Dwellings Buiksloterdijk


 
Buiksloterdijk
Amsterdam
17e eeuw - Heden
Bedrijven, Wonen
 

Ribbon development with wooden houses

Buiksloterdijk was originally part of the village of Buiksloot, situated on the IJ. The dike was built to protect the village from flooding. Due to its location on the IJ, the village has a long history as an important junction on the waterborne transport route between Amsterdam and North Holland. The village came into being in the thirteenth century and, because of its interchange function, developed in the seventeenth century into a bustling village and centre of entertainment.

When Buikslotermeerpolder was reclaimed, the village was no longer located on open water and as a result of building development in the area in the twentieth century, Buiksloterdijk partly lost its rural character. In 1921, the village was incorporated in Amsterdam after numerous villages had been flooded for the umpteenth time and they could no longer afford to reinforce the dike.

A ribbon of development is situated against the inside of the dike, behind which is the village church (1710). The lower lying ground level inside the dike is used as a garden. The oldest houses in the village centre date from the sixteenth century, when the village was rebuilt after being destroyed in the Eighty Years’ War. The architects of these houses are largely anonymous, but they were often master carpenters who determined the design. Many of the designs were taken from carpentry books, which were full of examples.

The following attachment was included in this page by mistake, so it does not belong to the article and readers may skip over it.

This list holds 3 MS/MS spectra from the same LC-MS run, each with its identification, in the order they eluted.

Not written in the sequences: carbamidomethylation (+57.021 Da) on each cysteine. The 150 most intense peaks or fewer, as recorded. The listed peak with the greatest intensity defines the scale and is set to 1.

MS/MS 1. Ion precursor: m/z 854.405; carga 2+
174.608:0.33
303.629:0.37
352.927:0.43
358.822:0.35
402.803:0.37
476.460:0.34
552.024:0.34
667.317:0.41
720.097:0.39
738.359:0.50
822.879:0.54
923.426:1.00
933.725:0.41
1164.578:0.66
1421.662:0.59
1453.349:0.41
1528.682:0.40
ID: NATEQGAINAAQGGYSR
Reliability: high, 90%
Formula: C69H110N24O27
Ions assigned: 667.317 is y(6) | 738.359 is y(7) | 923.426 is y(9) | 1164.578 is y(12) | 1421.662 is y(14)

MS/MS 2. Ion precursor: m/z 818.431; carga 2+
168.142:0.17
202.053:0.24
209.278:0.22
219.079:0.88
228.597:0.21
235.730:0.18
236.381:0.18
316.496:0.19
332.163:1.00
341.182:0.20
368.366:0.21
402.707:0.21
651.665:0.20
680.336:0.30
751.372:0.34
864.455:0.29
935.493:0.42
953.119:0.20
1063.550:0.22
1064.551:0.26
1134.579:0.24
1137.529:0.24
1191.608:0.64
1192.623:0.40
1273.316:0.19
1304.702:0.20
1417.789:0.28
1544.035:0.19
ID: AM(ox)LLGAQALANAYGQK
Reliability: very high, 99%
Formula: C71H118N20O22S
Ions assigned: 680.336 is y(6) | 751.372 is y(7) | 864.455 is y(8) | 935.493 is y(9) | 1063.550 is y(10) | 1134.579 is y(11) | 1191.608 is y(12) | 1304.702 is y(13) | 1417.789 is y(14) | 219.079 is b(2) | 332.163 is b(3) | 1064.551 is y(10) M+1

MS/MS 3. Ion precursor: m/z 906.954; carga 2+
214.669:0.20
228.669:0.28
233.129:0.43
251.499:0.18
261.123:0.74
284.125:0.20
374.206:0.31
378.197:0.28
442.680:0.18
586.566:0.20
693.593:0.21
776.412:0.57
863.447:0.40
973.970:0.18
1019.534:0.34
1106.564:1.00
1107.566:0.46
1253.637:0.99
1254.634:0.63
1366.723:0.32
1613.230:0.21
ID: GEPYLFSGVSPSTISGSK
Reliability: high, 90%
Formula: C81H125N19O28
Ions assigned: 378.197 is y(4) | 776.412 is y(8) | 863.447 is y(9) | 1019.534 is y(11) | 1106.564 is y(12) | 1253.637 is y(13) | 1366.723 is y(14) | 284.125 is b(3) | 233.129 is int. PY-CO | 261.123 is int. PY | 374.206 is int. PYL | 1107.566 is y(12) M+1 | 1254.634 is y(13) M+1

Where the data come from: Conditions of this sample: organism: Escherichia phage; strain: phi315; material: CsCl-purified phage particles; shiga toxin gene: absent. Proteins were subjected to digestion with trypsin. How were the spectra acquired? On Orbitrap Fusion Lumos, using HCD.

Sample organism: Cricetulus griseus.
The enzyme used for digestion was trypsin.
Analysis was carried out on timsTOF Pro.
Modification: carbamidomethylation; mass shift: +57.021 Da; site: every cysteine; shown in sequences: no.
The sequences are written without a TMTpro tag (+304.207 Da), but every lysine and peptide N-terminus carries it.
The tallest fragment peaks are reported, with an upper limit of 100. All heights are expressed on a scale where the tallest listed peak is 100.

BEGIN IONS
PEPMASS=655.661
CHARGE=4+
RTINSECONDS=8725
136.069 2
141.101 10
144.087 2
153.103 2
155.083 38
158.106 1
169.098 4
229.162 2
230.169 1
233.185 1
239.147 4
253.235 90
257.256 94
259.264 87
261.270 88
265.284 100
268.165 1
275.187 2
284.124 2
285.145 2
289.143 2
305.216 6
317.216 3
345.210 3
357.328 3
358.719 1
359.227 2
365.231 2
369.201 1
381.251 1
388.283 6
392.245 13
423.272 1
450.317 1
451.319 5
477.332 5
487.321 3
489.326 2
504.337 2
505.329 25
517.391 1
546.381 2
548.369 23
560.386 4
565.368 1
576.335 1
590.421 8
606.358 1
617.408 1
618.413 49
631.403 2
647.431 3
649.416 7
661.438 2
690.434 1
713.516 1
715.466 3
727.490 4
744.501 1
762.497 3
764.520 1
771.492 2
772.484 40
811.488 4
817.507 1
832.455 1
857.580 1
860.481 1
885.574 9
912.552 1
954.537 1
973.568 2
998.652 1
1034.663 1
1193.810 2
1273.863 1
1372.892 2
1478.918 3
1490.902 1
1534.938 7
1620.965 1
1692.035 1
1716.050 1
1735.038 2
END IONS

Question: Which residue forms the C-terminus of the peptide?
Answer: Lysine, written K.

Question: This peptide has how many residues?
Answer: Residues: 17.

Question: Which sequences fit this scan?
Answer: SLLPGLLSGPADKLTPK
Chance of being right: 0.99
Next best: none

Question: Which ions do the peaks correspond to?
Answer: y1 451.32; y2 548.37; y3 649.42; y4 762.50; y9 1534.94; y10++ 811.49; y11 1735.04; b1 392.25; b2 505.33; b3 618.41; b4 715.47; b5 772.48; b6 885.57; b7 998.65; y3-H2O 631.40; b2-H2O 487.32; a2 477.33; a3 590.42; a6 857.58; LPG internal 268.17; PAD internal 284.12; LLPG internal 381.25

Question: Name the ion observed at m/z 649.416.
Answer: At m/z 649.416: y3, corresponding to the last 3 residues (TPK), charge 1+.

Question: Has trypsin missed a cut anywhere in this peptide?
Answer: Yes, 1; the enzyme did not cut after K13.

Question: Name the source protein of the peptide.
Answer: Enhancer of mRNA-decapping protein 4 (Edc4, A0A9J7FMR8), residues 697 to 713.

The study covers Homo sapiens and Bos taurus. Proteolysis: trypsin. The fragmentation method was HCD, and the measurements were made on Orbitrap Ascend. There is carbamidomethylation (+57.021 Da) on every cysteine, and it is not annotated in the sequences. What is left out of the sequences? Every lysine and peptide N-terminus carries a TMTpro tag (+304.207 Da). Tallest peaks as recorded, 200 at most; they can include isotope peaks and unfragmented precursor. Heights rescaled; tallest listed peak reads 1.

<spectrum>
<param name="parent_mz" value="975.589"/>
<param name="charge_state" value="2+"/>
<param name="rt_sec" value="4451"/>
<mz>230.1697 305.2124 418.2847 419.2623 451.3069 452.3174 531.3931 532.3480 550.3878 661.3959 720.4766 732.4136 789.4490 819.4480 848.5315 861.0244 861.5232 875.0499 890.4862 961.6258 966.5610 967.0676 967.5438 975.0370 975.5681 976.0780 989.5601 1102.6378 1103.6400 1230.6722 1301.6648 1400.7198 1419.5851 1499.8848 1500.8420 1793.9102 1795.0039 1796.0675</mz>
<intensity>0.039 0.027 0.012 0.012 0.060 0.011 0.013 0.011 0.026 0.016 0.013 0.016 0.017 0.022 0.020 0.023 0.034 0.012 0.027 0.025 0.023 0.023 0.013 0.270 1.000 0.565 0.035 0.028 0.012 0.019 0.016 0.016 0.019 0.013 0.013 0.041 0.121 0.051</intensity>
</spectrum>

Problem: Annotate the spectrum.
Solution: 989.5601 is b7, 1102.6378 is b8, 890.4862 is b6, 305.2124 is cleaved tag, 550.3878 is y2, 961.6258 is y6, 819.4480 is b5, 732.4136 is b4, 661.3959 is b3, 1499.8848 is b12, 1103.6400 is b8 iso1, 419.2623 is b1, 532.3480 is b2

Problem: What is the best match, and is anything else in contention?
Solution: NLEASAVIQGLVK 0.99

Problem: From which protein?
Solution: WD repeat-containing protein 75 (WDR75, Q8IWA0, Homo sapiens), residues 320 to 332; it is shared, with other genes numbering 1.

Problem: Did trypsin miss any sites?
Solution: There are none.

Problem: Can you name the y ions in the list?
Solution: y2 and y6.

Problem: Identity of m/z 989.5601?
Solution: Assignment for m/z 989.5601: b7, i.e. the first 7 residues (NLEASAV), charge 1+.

The captain’s house is at number 280 and is part of the so-called ‘kapiteinshemeltje’ (captains’ heaven) (numbers 280-284); a series of wooden houses that were inhabited by retired captains. The core of the house dates from the mid seventeenth century, the ornamental gable in Rococo style dates from a century later. The facades of the dike houses are in a variety of colours and styles, such as neck gables (number 330) and Dutch gables (number 206). In the Housing Act of 1901, stone houses became the norm, as a result of which some of the houses were given a stone lower front (number 214). Due to the construction of Nieuwe Leeuwarderweg (1968) and other traffic engineering developments, parts of the dike were demolished. Many of the houses now have national listed status. (ARCAM/VKB)